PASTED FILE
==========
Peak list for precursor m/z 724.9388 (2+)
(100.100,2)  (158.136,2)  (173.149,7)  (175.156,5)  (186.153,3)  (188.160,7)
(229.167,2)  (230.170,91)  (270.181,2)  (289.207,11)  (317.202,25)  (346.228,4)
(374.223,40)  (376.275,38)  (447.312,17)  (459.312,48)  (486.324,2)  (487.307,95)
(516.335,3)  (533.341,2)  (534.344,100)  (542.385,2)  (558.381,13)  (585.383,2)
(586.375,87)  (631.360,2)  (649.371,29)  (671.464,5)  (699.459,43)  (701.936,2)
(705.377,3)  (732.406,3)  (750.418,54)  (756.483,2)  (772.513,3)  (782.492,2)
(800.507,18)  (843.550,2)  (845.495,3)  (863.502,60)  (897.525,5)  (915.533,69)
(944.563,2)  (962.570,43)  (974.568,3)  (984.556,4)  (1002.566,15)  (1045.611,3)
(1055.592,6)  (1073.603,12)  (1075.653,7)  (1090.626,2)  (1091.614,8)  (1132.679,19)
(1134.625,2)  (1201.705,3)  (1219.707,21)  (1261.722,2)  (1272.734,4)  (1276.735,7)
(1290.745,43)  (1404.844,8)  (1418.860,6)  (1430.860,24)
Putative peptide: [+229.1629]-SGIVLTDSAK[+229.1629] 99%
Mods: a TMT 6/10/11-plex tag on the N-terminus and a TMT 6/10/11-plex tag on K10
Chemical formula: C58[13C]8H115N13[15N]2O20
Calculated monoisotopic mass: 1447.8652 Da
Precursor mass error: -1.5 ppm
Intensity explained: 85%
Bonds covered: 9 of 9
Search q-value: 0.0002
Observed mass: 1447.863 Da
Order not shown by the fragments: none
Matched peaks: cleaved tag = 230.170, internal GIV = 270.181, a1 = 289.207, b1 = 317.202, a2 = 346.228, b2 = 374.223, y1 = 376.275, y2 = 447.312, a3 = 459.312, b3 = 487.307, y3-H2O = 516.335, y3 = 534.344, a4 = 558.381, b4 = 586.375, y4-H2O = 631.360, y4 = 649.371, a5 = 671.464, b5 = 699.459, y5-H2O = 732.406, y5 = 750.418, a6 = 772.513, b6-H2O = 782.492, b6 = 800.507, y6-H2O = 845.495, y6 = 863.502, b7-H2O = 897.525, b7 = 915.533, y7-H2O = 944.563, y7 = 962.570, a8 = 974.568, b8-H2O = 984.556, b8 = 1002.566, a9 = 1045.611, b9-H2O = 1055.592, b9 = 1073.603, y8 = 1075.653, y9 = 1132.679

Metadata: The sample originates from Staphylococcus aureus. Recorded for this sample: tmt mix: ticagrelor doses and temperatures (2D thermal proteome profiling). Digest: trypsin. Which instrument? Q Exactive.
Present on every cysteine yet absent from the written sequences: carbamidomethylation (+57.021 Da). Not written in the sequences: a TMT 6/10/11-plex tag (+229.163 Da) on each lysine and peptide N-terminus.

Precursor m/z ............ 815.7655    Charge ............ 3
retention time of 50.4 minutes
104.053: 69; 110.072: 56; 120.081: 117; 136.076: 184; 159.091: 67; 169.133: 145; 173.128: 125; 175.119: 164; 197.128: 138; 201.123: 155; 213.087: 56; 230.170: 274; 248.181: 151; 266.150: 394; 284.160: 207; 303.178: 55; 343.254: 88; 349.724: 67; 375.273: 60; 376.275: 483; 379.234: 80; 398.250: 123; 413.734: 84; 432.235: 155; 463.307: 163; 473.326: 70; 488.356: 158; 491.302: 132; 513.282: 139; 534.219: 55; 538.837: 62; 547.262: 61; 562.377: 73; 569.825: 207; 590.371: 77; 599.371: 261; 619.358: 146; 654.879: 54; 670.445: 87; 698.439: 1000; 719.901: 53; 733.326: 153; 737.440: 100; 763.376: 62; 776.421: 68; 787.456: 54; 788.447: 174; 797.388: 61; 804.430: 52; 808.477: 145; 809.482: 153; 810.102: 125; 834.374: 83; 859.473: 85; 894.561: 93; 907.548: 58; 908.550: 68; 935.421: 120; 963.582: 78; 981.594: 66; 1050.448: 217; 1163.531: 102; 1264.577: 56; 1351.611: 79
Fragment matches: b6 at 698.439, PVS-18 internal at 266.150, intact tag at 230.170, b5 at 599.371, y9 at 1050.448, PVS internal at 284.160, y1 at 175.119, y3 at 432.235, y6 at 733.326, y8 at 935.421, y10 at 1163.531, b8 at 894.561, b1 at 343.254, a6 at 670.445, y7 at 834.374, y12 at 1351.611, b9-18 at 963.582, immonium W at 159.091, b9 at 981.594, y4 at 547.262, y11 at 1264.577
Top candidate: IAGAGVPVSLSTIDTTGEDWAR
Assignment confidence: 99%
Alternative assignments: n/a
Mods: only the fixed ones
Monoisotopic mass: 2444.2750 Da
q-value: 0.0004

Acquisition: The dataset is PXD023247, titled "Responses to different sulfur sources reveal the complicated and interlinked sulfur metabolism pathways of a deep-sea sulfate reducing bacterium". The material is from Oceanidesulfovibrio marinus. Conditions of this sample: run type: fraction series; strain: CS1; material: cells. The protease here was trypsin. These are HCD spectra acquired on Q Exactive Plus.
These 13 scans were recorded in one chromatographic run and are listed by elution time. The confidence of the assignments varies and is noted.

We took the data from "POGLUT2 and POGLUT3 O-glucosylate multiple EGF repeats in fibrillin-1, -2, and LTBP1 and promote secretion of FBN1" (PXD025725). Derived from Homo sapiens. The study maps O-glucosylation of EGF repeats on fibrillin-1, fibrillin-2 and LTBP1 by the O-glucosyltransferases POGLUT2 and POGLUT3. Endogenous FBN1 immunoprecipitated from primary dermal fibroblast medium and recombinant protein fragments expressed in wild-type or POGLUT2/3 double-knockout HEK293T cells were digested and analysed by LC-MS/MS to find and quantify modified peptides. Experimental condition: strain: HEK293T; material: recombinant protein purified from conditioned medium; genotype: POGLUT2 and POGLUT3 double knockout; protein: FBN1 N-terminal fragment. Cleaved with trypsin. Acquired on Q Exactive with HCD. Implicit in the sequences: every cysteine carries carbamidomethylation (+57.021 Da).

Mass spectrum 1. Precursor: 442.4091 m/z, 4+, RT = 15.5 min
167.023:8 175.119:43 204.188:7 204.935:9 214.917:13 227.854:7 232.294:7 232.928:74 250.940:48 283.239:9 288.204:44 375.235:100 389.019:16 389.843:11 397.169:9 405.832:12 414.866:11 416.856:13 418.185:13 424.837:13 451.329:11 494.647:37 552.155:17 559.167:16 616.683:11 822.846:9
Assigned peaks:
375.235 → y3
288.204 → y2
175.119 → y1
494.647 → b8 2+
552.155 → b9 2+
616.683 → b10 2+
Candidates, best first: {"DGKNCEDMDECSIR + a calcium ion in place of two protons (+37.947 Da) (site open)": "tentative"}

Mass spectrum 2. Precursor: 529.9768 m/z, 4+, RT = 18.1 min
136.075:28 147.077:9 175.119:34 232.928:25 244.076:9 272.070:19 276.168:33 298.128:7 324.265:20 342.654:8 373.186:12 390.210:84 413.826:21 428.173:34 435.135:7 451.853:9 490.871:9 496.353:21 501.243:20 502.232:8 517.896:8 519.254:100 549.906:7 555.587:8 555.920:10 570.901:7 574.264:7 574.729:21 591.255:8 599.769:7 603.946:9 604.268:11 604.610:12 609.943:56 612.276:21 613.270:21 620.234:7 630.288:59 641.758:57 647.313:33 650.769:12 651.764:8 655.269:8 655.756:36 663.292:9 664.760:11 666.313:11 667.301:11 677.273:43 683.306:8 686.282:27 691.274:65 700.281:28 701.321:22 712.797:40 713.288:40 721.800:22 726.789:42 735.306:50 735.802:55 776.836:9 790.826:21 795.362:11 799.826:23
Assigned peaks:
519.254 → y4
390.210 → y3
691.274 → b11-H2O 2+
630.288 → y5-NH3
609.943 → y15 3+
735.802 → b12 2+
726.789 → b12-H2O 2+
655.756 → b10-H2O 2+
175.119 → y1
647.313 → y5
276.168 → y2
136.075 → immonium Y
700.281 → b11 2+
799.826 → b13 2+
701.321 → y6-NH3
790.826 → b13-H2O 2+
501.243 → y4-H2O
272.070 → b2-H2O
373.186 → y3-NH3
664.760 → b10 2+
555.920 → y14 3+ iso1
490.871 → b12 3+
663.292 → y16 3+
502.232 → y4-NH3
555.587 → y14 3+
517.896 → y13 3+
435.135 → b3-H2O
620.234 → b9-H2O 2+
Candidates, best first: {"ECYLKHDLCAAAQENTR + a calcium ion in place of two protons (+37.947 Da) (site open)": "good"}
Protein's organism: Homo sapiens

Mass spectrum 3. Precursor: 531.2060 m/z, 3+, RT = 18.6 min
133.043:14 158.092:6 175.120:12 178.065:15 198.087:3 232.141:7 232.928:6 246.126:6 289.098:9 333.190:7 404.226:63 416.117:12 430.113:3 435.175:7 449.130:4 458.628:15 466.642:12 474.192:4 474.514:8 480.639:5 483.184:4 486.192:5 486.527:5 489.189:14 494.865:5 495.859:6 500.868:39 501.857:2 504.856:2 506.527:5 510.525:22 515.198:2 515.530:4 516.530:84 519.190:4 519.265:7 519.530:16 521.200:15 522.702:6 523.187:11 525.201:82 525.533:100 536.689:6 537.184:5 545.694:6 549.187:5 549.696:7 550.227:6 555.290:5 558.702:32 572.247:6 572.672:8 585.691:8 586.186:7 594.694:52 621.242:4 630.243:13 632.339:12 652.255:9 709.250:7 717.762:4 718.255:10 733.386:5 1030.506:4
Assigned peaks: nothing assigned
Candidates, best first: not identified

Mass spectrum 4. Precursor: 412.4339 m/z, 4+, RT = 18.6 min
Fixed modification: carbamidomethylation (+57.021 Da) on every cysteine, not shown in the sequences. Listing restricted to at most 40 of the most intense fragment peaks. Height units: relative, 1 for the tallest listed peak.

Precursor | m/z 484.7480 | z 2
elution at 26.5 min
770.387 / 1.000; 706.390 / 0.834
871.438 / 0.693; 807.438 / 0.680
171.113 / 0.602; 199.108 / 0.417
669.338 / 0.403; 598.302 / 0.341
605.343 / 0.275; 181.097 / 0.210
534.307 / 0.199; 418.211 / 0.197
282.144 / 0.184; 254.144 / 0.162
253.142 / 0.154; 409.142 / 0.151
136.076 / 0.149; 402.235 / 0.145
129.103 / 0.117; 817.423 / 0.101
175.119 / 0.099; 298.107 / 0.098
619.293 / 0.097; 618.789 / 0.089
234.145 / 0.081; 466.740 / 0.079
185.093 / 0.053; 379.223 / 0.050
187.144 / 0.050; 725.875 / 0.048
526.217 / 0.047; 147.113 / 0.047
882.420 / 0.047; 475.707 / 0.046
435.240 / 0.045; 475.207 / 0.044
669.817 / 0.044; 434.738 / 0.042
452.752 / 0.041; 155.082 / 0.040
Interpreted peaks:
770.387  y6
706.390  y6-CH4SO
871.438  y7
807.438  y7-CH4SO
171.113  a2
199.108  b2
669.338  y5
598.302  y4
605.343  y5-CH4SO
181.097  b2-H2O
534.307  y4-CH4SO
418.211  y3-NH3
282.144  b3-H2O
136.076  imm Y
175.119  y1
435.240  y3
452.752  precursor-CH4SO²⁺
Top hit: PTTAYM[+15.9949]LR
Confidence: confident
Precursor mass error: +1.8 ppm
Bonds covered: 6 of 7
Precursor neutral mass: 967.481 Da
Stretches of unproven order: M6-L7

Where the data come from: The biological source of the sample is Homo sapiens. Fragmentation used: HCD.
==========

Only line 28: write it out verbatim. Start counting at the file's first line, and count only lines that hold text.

104.053: 69; 110.072: 56; 120.081: 117; 136.076: 184; 159.091: 67; 169.133: 145; 173.128: 125; 175.119: 164; 197.128: 138; 201.123: 155; 213.087: 56; 230.170: 274; 248.181: 151; 266.150: 394; 284.160: 207; 303.178: 55; 343.254: 88; 349.724: 67; 375.273: 60; 376.275: 483; 379.234: 80; 398.250: 123; 413.734: 84; 432.235: 155; 463.307: 163; 473.326: 70; 488.356: 158; 491.302: 132; 513.282: 139; 534.219: 55; 538.837: 62; 547.262: 61; 562.377: 73; 569.825: 207; 590.371: 77; 599.371: 261; 619.358: 146; 654.879: 54; 670.445: 87; 698.439: 1000; 719.901: 53; 733.326: 153; 737.440: 100; 763.376: 62; 776.421: 68; 787.456: 54; 788.447: 174; 797.388: 61; 804.430: 52; 808.477: 145; 809.482: 153; 810.102: 125; 834.374: 83; 859.473: 85; 894.561: 93; 907.548: 58; 908.550: 68; 935.421: 120; 963.582: 78; 981.594: 66; 1050.448: 217; 1163.531: 102; 1264.577: 56; 1351.611: 79